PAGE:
As Trump Amps Up Trade War, China Plays Nice With Foreign Investors
Long accused of protectionist tactics that make it a difficult place for foreign firms to operate, China is trying to reverse that narrative amid an escalating trade war with the United States, green-lighting huge investments and portraying itself as a champion of openness.
But critics argue that despite its attempt to claim the moral high ground as U.S. President Donald Trump threatens to apply more tariffs on Chinese imports, Beijing’s recent moves to make it easier for foreign businesses to set up operations also effectively acknowledges that it has had discriminatory market barriers.
This week, China agreed to a $10 billion petrochemicals project by Germany’s BASF that will be the first such plant in China that is wholly foreign-owned, not a joint venture.
It also approved a huge new wholly-owned Shanghai factory for U.S. electric car maker Tesla Inc, and a $2.3 billion joint venture organic light-emitting diode (OLED) plant to be built by South Korea’s LG Display Co Ltd.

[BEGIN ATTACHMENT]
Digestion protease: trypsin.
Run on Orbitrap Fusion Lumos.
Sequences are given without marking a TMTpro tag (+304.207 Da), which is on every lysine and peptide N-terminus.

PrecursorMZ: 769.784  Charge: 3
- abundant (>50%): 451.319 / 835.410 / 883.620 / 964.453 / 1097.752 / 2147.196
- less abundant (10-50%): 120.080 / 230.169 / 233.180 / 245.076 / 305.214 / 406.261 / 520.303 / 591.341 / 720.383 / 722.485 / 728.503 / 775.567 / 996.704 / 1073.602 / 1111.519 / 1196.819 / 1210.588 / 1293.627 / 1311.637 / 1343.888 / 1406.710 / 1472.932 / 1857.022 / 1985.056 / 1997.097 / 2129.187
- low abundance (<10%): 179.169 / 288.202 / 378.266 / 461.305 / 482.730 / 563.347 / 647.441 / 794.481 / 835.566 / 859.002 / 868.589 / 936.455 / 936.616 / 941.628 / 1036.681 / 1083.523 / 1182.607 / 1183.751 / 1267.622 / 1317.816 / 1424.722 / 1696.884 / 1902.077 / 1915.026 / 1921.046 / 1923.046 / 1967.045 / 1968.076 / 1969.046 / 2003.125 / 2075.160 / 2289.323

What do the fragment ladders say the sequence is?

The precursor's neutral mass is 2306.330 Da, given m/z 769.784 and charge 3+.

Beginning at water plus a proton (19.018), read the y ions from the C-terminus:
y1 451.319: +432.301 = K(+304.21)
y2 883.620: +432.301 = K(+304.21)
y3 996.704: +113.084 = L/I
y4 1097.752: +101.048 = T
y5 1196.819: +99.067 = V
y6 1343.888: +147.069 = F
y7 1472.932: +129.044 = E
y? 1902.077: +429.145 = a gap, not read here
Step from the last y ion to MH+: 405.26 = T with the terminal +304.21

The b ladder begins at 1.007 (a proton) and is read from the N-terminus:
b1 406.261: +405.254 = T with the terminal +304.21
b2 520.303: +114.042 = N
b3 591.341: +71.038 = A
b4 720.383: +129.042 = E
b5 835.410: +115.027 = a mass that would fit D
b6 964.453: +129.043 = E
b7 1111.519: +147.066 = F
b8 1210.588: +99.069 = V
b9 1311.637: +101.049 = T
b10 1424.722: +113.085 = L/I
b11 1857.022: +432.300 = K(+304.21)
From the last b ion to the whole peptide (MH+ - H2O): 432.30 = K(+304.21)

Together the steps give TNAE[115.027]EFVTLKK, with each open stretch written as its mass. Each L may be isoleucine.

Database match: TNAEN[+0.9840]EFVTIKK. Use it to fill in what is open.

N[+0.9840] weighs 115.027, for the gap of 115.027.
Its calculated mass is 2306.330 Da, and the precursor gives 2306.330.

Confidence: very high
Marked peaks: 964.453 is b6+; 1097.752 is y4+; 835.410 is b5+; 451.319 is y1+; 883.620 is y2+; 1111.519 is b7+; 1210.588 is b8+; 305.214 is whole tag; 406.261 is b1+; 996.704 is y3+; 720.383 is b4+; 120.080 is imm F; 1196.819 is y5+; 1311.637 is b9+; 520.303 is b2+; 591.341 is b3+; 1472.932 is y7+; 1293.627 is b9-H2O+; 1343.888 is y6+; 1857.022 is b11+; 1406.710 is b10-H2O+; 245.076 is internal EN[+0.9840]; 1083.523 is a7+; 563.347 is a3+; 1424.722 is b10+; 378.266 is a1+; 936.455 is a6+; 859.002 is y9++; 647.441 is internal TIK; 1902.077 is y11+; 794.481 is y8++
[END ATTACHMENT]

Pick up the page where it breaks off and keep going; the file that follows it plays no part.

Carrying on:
Responding to the Trump administration’s latest plan to slap 10 percent tariffs on an extra $200 billion worth of Chinese imports, Assistant Commerce Minister Li Chenggang said on Wednesday that China would not close itself to U.S. business.
“I want to stress that the Chinese government’s attitude to support business cooperation between the two countries will not change, its determination to push forward reforms and improve the business environment will not change, and its stance of opposing unilateralism and supporting multilateralism will not change,” Li said at a business forum in Beijing on Wednesday.
“They go low, we go high,” he said, in an apparent jab at Trump as he borrowed a phrase used by former U.S. First Lady Michelle Obama in the 2016 U.S. election campaign.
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